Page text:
With an ensemble of recorders, cornamuse – an instrument related to the crumhorn – gambas, theorbo, harpsichord and percussion, the ensemble give us a very enjoyable set of performances.  I’m only surprised that we had to wait ten years for it to appear.

In the more familiar Prętorius music, too, there’s no lack of committed and enjoyable playing, though I shall not be getting rid of either the Munrow or the Christopher Ball recording, the latter a wonderful bargain (ALC1076, with music from Arbeau’s Orchésographie and less well known music by Demantius, Holborne and the school of Lambranzi, around £5.50). 

The opening Courantes sound quite sedate by comparison with Munrow and Ball, but so does Philip Pickett, who is actually slightly slower still.  I must admit to finding Pickett sometimes a little too sedate but I wouldn’t wish to be without his recording, the most complete collection available at 50 minutes.  The Holman recording combines Prętorius’s settings of the dances with some of the French – and English – originals.

That sedate opening is something of an exception: the rest of the selection goes with a real swing, leaving me wishing not only that Pietro Busca and his team had given us more Widmann but that they had recorded a whole CD of each composer.  The Ballet des Bacchanales is suitably lively and the Ballet de Matelotz on the same track a match for Telemann’s rolling sailors in his Hamburg Ebb- und Flut, sometimes known as his Water Music.

The recording is bright and lively to match the music and the tri-lingual booklet is helpful and informative.  Some CPO booklets have received a good deal of stick from contributors to our Message Board in nominating the worst sets of notes, but this not one of them.  I could, however, have wished for more information on the provenance of each dance for the purpose of comparison with the Munrow and other recordings.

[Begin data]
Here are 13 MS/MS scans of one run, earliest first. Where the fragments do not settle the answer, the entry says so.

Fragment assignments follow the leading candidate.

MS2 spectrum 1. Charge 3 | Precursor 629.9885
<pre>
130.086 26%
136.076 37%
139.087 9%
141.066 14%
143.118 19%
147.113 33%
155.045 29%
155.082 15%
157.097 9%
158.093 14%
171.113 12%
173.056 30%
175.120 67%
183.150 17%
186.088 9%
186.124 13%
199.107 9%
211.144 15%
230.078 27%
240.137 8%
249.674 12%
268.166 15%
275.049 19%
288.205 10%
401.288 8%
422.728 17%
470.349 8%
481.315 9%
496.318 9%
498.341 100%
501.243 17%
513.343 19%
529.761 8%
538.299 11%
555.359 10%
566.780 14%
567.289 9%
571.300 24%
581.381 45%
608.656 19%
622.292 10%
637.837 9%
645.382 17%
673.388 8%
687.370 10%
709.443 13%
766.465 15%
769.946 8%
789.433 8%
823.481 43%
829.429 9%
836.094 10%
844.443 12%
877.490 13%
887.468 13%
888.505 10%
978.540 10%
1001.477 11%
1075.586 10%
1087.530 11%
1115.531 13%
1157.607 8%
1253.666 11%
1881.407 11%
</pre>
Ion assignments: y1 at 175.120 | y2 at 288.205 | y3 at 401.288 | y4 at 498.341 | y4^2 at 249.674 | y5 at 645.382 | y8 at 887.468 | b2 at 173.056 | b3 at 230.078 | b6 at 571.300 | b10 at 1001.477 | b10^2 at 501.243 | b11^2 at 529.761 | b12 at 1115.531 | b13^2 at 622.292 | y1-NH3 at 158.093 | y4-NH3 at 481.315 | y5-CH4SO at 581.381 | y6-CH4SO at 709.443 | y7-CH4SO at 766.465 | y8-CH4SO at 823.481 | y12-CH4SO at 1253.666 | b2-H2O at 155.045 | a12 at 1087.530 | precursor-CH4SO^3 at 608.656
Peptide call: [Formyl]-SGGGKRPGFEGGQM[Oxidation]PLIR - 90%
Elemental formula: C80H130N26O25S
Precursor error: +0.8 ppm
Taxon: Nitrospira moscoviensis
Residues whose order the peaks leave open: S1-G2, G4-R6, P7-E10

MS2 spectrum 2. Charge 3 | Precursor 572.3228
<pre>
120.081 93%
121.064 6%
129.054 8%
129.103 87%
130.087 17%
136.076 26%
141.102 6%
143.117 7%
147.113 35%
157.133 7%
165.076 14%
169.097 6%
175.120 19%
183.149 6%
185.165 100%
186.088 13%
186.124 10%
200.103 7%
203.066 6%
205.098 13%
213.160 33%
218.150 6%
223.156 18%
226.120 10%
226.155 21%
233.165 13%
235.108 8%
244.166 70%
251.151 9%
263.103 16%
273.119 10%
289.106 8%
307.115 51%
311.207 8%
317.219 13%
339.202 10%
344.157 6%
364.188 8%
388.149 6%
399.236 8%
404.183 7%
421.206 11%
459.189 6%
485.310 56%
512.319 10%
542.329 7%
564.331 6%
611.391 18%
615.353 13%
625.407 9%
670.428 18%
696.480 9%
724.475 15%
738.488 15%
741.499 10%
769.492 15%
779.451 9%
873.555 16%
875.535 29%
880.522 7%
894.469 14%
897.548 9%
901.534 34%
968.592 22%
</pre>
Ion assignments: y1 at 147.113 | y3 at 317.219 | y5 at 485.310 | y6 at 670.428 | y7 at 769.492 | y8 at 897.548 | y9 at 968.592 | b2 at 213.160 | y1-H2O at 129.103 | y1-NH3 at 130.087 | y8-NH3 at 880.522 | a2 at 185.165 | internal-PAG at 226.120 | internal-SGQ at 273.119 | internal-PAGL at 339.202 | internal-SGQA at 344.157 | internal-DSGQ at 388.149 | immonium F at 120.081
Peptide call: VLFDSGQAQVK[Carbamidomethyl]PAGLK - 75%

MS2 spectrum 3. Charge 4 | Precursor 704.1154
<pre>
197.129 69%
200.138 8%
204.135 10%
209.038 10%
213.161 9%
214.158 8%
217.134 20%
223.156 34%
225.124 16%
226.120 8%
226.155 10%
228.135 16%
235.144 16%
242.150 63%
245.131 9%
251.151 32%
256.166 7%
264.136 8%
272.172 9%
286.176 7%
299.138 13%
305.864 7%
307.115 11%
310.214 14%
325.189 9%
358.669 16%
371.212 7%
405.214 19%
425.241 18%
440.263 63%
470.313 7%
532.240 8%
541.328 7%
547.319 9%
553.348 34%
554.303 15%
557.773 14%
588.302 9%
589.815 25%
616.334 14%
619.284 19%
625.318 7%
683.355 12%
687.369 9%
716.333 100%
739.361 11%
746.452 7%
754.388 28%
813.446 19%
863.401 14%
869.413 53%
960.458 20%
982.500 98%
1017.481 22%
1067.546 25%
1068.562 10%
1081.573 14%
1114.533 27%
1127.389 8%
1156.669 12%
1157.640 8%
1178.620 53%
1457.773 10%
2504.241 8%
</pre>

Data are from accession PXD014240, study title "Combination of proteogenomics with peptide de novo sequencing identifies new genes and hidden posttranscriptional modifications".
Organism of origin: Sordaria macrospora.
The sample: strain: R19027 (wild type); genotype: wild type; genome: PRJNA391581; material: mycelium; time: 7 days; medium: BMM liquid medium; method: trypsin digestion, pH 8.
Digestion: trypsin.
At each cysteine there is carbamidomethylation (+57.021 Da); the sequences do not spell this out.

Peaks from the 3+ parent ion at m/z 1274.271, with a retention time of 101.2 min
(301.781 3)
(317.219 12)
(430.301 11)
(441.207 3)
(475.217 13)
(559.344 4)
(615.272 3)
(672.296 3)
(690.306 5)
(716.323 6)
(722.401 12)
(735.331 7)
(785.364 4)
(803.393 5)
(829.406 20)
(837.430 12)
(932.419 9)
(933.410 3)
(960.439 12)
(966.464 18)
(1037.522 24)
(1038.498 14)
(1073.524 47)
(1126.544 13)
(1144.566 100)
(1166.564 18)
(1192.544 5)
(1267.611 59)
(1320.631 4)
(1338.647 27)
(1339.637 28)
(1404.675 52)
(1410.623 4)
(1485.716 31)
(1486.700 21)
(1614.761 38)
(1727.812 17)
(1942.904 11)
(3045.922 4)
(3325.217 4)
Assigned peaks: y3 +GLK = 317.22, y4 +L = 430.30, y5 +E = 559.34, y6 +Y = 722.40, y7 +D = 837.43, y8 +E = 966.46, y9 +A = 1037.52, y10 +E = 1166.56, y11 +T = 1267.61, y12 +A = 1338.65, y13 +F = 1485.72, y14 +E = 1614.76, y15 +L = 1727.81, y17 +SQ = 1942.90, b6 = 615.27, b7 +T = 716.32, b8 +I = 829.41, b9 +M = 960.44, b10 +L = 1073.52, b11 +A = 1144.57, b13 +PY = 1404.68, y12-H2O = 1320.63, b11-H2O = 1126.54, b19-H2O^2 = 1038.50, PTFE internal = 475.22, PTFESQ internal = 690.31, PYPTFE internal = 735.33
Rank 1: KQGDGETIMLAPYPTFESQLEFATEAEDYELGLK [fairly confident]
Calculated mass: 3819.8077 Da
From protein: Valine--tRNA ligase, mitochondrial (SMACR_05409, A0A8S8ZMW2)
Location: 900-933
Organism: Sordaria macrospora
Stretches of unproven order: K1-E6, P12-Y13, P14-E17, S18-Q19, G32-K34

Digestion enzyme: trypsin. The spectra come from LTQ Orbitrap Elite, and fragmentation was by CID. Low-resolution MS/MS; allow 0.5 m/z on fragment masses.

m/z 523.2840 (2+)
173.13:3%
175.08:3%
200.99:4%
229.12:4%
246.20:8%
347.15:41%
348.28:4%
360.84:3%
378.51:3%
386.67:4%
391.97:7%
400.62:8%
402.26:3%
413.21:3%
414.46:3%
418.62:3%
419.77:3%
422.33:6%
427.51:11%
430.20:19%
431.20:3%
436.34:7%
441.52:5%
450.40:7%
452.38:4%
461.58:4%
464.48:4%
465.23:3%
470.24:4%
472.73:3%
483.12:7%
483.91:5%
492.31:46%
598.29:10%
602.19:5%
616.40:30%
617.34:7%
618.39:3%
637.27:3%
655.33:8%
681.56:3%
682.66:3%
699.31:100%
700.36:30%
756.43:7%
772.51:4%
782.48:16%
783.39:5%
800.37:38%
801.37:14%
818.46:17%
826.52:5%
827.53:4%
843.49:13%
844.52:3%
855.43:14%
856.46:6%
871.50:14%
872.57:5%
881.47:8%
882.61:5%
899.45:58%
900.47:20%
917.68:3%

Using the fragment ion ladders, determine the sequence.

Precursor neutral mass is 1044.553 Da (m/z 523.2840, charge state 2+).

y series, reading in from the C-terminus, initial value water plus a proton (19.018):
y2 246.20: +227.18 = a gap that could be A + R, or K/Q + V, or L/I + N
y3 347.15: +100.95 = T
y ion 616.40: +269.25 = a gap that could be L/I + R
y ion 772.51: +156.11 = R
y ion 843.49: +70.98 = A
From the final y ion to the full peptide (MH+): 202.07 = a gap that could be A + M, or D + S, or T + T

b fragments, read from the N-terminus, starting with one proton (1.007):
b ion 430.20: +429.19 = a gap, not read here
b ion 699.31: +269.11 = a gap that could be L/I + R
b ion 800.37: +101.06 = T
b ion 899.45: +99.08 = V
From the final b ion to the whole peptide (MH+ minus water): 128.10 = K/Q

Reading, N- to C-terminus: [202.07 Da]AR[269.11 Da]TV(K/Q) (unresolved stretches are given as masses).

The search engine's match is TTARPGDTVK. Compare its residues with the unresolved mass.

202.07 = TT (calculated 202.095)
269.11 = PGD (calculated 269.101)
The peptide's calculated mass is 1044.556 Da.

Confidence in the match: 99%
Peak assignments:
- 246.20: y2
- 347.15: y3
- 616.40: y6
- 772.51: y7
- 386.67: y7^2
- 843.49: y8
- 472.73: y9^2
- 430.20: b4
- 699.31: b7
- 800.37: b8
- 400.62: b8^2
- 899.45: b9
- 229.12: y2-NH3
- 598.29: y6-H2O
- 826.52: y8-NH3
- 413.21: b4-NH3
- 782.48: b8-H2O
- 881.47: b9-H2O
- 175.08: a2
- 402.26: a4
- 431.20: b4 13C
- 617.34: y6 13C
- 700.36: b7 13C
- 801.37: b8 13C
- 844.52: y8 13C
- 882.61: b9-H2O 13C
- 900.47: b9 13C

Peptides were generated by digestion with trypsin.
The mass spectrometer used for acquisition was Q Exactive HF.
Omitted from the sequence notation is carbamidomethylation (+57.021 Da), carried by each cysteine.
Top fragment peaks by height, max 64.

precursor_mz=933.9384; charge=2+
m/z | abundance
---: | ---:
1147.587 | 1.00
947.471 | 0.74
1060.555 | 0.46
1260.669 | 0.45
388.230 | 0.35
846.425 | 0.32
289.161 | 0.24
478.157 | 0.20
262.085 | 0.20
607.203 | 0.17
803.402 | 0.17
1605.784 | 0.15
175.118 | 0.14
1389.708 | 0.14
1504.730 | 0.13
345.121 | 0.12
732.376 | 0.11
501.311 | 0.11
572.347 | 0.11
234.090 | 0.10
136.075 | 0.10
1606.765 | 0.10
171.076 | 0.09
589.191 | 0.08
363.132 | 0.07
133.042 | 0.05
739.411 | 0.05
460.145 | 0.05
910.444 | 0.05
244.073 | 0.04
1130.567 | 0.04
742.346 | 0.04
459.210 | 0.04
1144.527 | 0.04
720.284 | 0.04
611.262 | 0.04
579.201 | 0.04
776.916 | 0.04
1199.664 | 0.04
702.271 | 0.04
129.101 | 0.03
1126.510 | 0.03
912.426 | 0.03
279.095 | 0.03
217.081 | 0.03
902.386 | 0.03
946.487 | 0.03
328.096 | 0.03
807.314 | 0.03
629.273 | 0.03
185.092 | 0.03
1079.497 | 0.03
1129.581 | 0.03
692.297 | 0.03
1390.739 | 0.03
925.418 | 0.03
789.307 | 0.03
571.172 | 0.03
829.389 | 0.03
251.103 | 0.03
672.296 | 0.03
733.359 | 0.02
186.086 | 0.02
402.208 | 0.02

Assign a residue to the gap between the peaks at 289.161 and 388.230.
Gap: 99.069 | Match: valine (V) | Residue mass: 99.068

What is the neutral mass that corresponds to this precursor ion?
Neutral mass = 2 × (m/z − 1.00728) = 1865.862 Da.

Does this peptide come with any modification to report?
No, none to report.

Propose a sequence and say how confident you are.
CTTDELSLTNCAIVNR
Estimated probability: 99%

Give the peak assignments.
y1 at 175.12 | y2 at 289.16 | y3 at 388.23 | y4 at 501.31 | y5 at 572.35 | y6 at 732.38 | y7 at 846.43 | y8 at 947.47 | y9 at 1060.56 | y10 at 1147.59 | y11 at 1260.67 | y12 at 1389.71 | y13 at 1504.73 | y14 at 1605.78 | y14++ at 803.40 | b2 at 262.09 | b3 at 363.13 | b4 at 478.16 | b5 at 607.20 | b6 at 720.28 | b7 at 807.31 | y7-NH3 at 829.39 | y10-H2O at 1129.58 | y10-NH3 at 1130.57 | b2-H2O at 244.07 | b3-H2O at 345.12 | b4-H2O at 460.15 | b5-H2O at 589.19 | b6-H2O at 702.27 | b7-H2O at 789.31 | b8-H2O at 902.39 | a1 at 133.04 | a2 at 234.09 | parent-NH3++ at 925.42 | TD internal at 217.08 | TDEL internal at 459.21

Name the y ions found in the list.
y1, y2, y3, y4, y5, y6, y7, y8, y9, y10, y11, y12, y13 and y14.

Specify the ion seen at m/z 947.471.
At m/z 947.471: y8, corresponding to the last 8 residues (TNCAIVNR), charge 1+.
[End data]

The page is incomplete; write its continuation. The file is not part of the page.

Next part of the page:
Overall I still recommend the Munrow twofer as first choice.  It offers 22 minutes of music from Terpsichore together with music by Susato – the recording used for the Ken Russell film The Devils – Morley, Mainerio and others, 2 CDs for around £9.50 (Erato Veritas 3500032).  Despite or because of his throwing in everything but the kitchen sink, it’s all hugely enjoyable.

There’s enough to be enjoyed from the Widmann selection, however, for me to recommend the new CPO recording as an adjunct to the Munrow.  You really should have both.

Brian Wilson

Erasmus WIDMANN (1572–1634)
Musicalischer Tugendtspiegel (1613, Selection) [33:29]
Intrada XXV (from Gantz neue Cantzon, Intraden, Balletten und Coranten, 1618) [1:25]
Helena – Foelicitas [4:37]
Magdalena – Sybilla [2:13]
Agatha [3:04]
Susanna – Dorothea – Maria [2:04]
Sophia Anna – Christina [3:52]
Margaretha – Johanna [2:39]
Barbara – Ursula [2:16]
Clara [3:43]
Regina [1:04]
Intrada XXVIIII (1618) [1:46]
Cantzon XII: Auff das gesang: Ein treues Hertz. etc. [2:18]
Cantzon V [2:28]
Michael PRĘTORIUS (1571–1621)
Terpsichore Musarum (1612, Selection) [23:01]
Courante I – Courante II [4:28]
Bransle de Villages (I–V) [4:00
Ballet – Ballet des Amazones [2:35]
Reprinse [2:08]
Ballet des Baccanales – Ballet des feus – Ballet des Matelotz [2:18]
Gavottes [3:13]
Bourrée I – Bourrée II [2:05]
Volte [2:14]